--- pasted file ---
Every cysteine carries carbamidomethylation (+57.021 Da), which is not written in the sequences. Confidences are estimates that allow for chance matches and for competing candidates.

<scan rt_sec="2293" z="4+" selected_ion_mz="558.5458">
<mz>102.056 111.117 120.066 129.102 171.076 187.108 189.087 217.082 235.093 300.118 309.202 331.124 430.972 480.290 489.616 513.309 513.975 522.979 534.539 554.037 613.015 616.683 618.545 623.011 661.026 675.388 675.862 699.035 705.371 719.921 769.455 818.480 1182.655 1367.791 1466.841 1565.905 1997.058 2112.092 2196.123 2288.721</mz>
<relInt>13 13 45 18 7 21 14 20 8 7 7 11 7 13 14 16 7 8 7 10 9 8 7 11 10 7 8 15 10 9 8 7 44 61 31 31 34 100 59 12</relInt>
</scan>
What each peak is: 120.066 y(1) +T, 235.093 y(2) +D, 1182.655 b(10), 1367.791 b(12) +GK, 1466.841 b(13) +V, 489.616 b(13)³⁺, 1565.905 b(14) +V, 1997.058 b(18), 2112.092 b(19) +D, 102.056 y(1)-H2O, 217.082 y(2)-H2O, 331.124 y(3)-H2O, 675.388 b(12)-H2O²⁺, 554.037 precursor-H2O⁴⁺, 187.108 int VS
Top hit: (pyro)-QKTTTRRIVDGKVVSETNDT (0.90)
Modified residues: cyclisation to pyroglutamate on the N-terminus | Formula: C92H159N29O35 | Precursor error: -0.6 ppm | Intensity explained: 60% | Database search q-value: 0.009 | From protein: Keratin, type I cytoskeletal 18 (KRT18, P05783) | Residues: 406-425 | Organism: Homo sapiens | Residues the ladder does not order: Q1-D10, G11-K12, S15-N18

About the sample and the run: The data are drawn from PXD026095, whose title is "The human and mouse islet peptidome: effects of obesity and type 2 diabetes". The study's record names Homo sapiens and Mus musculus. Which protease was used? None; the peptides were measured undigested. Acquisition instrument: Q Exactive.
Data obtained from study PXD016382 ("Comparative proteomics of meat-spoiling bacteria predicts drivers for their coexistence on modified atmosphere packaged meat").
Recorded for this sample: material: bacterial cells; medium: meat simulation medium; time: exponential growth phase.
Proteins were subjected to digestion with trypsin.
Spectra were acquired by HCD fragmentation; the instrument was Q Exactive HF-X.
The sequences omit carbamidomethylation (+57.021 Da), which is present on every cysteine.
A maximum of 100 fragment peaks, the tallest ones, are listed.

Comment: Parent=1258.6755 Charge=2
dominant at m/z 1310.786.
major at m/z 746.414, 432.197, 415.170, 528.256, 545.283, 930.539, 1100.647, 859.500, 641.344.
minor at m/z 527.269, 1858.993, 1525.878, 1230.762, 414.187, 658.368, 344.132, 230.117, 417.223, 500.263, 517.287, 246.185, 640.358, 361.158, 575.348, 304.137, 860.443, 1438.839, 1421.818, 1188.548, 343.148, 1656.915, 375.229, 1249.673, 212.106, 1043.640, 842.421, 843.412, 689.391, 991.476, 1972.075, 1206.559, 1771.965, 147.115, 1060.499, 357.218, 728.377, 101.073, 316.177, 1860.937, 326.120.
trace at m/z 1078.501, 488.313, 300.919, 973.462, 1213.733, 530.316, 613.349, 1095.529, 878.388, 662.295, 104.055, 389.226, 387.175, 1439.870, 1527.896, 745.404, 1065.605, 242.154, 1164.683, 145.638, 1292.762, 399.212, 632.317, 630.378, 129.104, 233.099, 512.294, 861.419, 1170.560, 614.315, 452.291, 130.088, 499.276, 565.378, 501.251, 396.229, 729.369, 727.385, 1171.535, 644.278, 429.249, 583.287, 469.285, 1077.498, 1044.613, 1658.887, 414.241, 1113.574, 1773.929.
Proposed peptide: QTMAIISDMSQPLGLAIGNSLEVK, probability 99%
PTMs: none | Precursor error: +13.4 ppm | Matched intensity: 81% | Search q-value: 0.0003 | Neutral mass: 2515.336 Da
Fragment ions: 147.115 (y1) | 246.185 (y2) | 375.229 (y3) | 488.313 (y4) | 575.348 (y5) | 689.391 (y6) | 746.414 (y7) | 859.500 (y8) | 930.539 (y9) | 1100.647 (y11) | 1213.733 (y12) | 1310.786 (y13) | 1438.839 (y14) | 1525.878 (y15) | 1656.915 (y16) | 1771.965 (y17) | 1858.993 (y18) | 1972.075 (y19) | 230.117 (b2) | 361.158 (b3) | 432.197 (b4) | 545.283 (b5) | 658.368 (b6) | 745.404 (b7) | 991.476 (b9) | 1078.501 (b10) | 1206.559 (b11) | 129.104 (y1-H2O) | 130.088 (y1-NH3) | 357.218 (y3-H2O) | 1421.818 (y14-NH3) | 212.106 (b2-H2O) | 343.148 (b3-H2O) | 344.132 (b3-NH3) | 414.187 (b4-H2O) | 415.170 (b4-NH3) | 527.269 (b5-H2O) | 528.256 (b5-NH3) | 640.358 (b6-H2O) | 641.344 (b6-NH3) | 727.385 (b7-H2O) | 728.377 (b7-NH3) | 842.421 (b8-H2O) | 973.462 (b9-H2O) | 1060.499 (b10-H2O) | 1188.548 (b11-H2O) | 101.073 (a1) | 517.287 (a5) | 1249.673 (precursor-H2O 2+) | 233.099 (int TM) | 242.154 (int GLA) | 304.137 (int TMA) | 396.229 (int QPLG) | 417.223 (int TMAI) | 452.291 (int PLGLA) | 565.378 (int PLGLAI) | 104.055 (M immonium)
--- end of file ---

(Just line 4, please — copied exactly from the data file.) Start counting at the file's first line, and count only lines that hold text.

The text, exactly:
<relInt>13 13 45 18 7 21 14 20 8 7 7 11 7 13 14 16 7 8 7 10 9 8 7 11 10 7 8 15 10 9 8 7 44 61 31 31 34 100 59 12</relInt>